A genre-spanning 2CD mix of hit singles, slow burners and lost gems from soul, funk, psych, garage and rock’n’roll. The 45s that defined 1965 and crystallised author Jon Savage’s memories of the year.
1965 was the year of Dylan, folk-rock and protest, and the year when the post-beat bohemian subculture took over from traditional showbiz as the principal youth culture. Suits and group uniforms were out: denim, suede and long hair in. It was also a vintage Motown year. In the first week of 1965, the Supremes were at #2 US and three other Motown records were in the Billboard Top 40. Two weeks later the Supremes reached #1, the first of six Motown achieved that year – and, in March, EMI UK launched the Tamla Motown label with hits by the Supremes and Martha & the Vandellas. Harder core soul artists such as Wilson Pickett and James Brown also had US pop hits and, thanks to the pirate radio stations and inspired promotion by Decca PR Tony Hall, Pickett narrowly missed the UK Top 10.
The thing about the 60s, certainly for a media-scanning 12 year-old like me, was that it wasn’t like an Austin Powers film, with a three-CD set of top hits blasting out of an E-Type on Carnaby Street. To hear the record you wanted, you had to wade through what seemed like oceans of dreck – maudlin ballads by the Bachelors, Jim Reeves and Ken Dodd that seemed to last a lifetime – before you got to the Yardbirds, Dylan, James Brown or the Who. The experience of hearing those great records then was even more powerful in that relief.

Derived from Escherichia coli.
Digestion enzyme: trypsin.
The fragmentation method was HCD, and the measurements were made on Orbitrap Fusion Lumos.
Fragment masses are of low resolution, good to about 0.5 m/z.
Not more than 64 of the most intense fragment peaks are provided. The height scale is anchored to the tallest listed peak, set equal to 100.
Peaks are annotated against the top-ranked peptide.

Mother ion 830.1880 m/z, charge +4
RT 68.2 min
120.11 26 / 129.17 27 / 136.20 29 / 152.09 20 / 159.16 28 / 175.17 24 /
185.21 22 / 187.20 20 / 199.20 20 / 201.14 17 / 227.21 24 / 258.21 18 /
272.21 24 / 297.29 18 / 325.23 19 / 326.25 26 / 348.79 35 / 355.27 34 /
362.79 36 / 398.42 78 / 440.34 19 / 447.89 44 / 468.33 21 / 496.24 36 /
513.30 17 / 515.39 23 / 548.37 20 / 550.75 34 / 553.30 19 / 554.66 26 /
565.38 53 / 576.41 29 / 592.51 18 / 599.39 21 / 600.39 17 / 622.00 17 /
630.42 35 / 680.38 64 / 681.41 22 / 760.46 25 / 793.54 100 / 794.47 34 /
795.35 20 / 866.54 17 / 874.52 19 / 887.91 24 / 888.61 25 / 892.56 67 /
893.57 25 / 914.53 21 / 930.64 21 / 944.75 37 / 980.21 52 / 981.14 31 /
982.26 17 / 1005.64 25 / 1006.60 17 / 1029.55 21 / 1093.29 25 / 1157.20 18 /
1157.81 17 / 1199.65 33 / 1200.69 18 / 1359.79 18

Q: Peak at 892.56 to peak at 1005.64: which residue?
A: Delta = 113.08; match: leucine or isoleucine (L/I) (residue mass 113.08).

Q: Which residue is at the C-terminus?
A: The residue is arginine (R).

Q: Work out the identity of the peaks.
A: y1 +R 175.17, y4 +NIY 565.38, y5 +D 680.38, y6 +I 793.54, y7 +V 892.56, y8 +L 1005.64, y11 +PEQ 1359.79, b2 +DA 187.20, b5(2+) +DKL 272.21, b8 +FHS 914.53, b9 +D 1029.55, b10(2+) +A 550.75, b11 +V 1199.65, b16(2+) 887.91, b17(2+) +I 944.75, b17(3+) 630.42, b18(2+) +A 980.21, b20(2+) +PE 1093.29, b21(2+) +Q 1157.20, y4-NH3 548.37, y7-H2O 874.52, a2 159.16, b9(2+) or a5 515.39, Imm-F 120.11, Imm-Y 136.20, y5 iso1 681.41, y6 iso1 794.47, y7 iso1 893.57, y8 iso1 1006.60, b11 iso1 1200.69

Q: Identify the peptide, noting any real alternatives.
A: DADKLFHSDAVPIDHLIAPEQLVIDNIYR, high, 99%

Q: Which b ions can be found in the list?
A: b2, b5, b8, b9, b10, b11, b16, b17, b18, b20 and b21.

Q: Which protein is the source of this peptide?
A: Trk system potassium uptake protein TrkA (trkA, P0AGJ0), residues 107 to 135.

These two CDs are an enhanced version of what I remember from 1965, based on regular exposure to Ready Steady Go!, Top Of The Pops and Radio Caroline South. The tracks are arranged along chronological lines, with a few deviations for the sake of flow. It’s not possible to be definitive, and if there are any major artists missing, there is usually a good reason. Some of the records here are very familiar: others were extremely obscure in 1965, and have only come to light in recent years. Part of the pleasure of pop fandom is in discovering lost and hidden singles and albums from a familiar period that expand your knowledge of what was going on at the time – in a period that you might have been too young to fully comprehend.